With the promise of passenger only service realized with the Express (later
Tyee) WSF ordered a pair of new boats to expand the service. The two,
named Skagit and Kalama were built for five million dollars in 1989 by Halter
Marine of New Orleans. The original design of these boats were based on
one used to ferry offshore crew to oil rigs in the Gulf of Mexico. WSF
altered the superstructure by adding another deck to accommodate more
Arriving in the fall of 1989 the boats along with the Tyee were tied up.
There were no funds to run them. The state's newest members of the fleet sat
unused and in limbo.
The Loma Prieta Earthquake in San Francisco put the boats to work.
Loaned to the city while the bridges were down, the ferries proved their
worth--and it would turn out to be their finest moment.
Returning to Puget Sound, the ferries went into service...and soon after the
Designed for the Gulf of Mexico, the boats rolled with the waves. The cabins
proved to be uncomfortable, freezing in the winter and sweltering in the
summer. The residents along Rich Passage began complaining about erosion
on their beaches due to the the large wake the ferries produced. To appease
property owners, WSF slowed the boats.
They were successful on the direct route from Vashon to down town Seattle,
where the open water presented no issues with the wake.
The pair proved to be unreliable and subject to frequent breakdowns.
When Washington State Ferries started a new passenger only program with
the Chinook and Snohomish, plans called for the Skagit and Kalama to be
retired. Instead, the ax fell on the passenger only program in 2005. The
Chinook and Snohomish were pulled off the Bremerton run and the full scale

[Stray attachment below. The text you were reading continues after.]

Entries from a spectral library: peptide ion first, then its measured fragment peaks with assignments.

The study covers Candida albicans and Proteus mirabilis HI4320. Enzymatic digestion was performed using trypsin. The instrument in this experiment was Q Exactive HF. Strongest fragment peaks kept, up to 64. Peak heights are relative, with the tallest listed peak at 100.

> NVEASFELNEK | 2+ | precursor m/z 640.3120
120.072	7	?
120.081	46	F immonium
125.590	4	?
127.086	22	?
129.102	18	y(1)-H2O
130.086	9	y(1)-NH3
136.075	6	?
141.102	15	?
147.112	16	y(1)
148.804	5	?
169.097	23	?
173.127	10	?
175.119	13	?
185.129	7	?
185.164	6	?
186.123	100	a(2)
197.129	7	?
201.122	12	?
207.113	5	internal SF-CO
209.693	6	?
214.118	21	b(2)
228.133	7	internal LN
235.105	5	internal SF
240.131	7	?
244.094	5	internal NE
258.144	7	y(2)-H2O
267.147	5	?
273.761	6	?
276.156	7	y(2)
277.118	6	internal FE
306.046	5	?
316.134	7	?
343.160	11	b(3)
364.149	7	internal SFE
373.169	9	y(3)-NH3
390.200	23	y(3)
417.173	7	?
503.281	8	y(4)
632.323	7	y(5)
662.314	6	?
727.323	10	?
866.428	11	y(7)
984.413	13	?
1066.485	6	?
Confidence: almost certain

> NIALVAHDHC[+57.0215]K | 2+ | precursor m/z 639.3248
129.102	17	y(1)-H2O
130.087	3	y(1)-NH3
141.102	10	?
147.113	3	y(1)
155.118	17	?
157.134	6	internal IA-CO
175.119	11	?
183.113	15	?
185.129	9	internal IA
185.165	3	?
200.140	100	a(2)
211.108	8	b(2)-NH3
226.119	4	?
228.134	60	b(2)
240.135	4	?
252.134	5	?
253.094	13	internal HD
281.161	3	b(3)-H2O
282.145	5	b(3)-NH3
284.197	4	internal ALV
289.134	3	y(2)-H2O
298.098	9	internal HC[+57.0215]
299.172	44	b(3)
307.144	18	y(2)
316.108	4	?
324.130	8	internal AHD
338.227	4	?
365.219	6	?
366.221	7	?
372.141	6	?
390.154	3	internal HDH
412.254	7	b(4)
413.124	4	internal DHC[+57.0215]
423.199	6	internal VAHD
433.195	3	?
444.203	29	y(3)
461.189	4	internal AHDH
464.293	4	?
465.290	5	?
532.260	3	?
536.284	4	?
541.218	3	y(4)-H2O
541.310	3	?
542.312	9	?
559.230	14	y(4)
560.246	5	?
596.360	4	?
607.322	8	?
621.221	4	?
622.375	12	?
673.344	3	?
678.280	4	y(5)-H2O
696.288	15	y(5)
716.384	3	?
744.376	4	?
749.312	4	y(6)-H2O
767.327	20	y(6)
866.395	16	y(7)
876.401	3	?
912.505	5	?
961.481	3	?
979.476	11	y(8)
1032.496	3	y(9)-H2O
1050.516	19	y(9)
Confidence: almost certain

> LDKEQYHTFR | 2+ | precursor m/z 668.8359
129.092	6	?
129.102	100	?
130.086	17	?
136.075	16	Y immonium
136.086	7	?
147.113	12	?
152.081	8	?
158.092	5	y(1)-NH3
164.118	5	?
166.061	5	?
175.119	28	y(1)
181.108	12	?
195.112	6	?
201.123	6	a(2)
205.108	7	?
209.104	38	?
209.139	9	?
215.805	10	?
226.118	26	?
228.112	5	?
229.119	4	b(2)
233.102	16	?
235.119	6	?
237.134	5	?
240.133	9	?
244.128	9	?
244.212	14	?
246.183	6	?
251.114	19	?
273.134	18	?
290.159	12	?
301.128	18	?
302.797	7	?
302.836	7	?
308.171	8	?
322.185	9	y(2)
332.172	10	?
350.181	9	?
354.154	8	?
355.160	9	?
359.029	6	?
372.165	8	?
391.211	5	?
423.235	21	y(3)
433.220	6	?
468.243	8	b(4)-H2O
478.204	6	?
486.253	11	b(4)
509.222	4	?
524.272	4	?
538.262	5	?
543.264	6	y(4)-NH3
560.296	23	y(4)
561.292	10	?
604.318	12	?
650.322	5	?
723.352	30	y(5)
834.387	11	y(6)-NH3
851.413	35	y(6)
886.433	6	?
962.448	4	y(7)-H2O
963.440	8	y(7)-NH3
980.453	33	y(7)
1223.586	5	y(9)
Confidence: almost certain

dismantling of the passenger only fleet started, beginning with the auction of
the Tyee on eBay.
The Skagit and Kalama were assigned to carry on at Vashon. The
commuters on Vashon Island remained grateful for their ungainly boats. The
two provide the link from the Island directly to downtown Seattle, instead of
going to the dock at Fauntleroy in West Seattle as the auto boats do.
In the winter of 2006, the legislature directed the sale of the Chinook and
Snohomish. The remaining passenger only run between Vashon Island and
down town Seattle was to be discontinued by Washington State Ferries by
After the summer schedule of 2009 King County took over the
Vashon-Seattle run, using the 149 passenger catamaran Melissa Ann. King
County has plans to lease up to three 149-passenger vessels: one for
Vashon; one for the water taxi; and one for backup. Eventually the county will
buy its own fleet.
The Skagit and Kalama were declared surplus in the fall of 2009. The state
tried to sell them on eBay but were unsuccessful. The pair were finally sold in
2011 and transported to Tanzania where they would provide service between
the mainland and Zanzibar.
On 18 July, 2012, after encountering heavy winds, the Skagit capsized off the
coast of Zanzibar. A resulting inquest by Tanzanian authorities found the ferry
had been dangerously overloaded, carrying an estimated 447 people--well
over its capacity. The final death toll from the disaster is a staggering 293
dead--although officially 81 are listed as dead and 212 as "missing."
Official Number: D949139 Call Sign: WAA6310 Length: 112' Beam: 25' Draft: 8' Horsepower: 2,840 Speed in Knots: 25 Max Passengers: 230
City Built: New Orleans Year Built/Re-built: 1989 Name Translation: From the Calama language: "pretty maiden."
Official Number: D949140 Call Sign: WAA6309 Length: 112' Draft: 8' Beam: 25' Horsepower: 3,840 Speed in Knots: 25 Max Passengers: 230
City Built: New Orleans Year Built/Re-built: 1989 Name Translation: The meaning is now unfortunately lost, but a county and river are named after
this Northwest Washington tribe.
Final Disposition: Skagit--Sank while dangerously overloaded on 18 July 2012 with an estimated death toll of 293; Kalama was removed from
Vallejo, November 1989: the Skagit and Kalama far from home waters working after the Loma Prieta earthquake. Photo courtesy of Brandon Moser.
At left, a photo by the author about 1999, showing the Skagit heading into the
passenger only dock in Seattle. At right, a magazine clipping showing how the
ferries looked in their all-white livery. Courtesy of Brandon Moser.
Below, the horrifying image of the capsized Skagit, with survivors on the
upturned hull. The ferry would sink a short time later.